Hyundai Kona Engine and Performance

Hyundai Kona The first thing to note is that there is no diesel option, which considering how good the larger diesels are from the Hyundai/Kia stable, is a shame.

The second thing to note is that the two petrol engines on offer aren’t too bad.

The two engines come with individually mated transmissions. Buyers can choose a 2.0-litre, naturally-aspirated, four-cylinder engine with conventional six-speed automatic and front-wheel-drive, or a 1.6-litre TurboGDI with seven-speed dual-cutch transmission (DCT) and all-wheel-drive.

Hyundai Kona

The 2.0-litre engine produces 110kW at 6,200rpm and 180Nm at 4,500rpm. Paired with the six-speed automatic transmission, it accelerates the front-wheel-drive Kona from standstill to 100km/h in 10 seconds flat.

Hyundai’s 1.6-litre ‘Gamma’ four-cylinder engine features gasoline-direct injection (GDi) and a mixed-flow turbocharger for a sharp throttle response and impressive low-end torque, both achieved with the bonus of impressive fuel economy.

Power output is 130kW at 5,500rpm and torque – a generous 265Nm – starts at 1,500rpm and stays at its peak through to 4,500rpm. It translates to an almost diesel like drive experience and a 7.9 second 0-100km/h time.

Hyundai Kona

The turbo engine is mated to Hyundai’s efficient and responsive seven-speed, dual-clutch transmission (DCT) with three drive modes. .

“Comfort” gives a driving experience optimised for day-to-day driving while “Eco” smooths throttle responses and brings early upshifts to maximise fuel economy. “Sport” mode brings increased steering weighting and engine response, and the transmission holds its gears for longer to keep the engine in its power band and enhance Kona’s overall dynamic driving feel.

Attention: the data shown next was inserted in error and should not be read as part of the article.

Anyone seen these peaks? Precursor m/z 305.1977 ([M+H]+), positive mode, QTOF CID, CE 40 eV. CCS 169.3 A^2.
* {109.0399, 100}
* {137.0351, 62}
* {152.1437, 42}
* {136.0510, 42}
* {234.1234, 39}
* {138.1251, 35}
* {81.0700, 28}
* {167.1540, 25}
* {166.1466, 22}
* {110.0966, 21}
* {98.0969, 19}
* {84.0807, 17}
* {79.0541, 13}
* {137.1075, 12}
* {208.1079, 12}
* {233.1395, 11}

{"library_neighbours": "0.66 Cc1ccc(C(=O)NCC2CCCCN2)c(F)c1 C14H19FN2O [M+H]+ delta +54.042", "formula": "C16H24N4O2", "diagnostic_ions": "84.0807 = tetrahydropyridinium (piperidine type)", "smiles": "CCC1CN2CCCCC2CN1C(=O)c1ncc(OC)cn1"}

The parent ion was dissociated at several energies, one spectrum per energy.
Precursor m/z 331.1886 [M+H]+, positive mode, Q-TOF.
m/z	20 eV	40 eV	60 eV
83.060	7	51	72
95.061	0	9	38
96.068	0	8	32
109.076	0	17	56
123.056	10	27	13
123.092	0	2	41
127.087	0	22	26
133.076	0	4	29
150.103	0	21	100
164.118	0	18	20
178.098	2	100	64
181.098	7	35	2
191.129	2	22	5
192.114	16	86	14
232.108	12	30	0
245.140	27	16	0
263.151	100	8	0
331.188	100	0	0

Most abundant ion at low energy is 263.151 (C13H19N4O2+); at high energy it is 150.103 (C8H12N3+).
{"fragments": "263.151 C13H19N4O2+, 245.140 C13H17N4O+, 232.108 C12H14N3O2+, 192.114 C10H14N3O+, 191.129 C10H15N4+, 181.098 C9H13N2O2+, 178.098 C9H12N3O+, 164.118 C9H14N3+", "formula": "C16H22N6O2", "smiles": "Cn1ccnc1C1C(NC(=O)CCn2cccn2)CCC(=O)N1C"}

The pick of the two to my mind is the 1.6 TurboGDI, however the 2.0L surprised me with its willingness and smoothness.

As far as drivetrains, suspension geometry and chassis tuning, the Kona is almost two different cars in one outer body shell. The front suspension is the same for both cars with a proven independent MacPherson strut design with the geometry optimised for ride and handling locally.

The rear suspension changes depending on what drivetrain is chosen. The 2WD variants uses a torsion beam suspension rear end, while the AWD’s dual-arm, multi-link suspension has been designed for refined driving dynamics over a broad range of road surfaces.

Think of the Kona as a more adventurous hatchback rather than a true AWD SUV. A relatively long wheelbase, wide stance, short front and rear overhangs, combine with surprisingly responsive steering and dynamic suspension to give Kona sporty, nimble handling and high speed driving stability.

Both suspensions show compliance at normal road speeds, with occasional bottoming out on deeper bumps etc. However both were comfortable and what is expected from this class of vehicle.

Hyundai Kona Overview and Exterior

Hyundai Kona Interior

Hyundai Kona Engine and Performance

Hyundai Kona AUTOLINK

Hyundai Kona Safety Features

About Rob Fraser 905 Articles
Rob Fraser – General dogsbody & Director Rob is the founder of the business. He constantly mutters something about way too many red wines one evening being to blame. He first learned to drive on the farm in a left hand drive WW11 Jeep when he was 11, many years ago. He has maintained a strong interest in the industry ever since and was hooked on 4WDriving way back then. Having previously lived at the top of corporate life he retired in 2000 and hasn’t put a suit and tie on since. Cars are his passion so why not have a business doing what you love he figures. He has towed either a caravan or camper trailer to most parts of Australia, has run guided tours for camper trailers’ and instructed drivers in off road towing Often known for taking the 4WD in the driveway over the sports car, he has travelled pretty much everywhere in Australia and when he is bored goes for a drive.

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